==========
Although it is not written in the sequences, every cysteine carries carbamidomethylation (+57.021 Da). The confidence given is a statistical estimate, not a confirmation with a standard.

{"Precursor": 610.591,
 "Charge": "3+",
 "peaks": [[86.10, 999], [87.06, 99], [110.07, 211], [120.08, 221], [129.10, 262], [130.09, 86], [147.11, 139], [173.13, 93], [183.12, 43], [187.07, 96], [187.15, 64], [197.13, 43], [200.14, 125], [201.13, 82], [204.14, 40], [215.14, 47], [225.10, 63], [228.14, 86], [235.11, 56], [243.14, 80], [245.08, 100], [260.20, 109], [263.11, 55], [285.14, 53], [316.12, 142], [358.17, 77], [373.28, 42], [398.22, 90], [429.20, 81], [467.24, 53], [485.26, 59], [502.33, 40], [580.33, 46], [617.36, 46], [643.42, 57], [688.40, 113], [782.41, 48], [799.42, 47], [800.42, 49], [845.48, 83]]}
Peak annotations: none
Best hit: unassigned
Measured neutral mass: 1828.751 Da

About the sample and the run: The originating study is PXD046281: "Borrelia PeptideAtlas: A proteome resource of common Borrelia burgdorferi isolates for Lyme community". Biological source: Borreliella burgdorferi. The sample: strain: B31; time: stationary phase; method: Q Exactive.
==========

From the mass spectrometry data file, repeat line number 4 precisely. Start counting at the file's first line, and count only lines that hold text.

 "peaks": [[86.10, 999], [87.06, 99], [110.07, 211], [120.08, 221], [129.10, 262], [130.09, 86], [147.11, 139], [173.13, 93], [183.12, 43], [187.07, 96], [187.15, 64], [197.13, 43], [200.14, 125], [201.13, 82], [204.14, 40], [215.14, 47], [225.10, 63], [228.14, 86], [235.11, 56], [243.14, 80], [245.08, 100], [260.20, 109], [263.11, 55], [285.14, 53], [316.12, 142], [358.17, 77], [373.28, 42], [398.22, 90], [429.20, 81], [467.24, 53], [485.26, 59], [502.33, 40], [580.33, 46], [617.36, 46], [643.42, 57], [688.40, 113], [782.41, 48], [799.42, 47], [800.42, 49], [845.48, 83]]}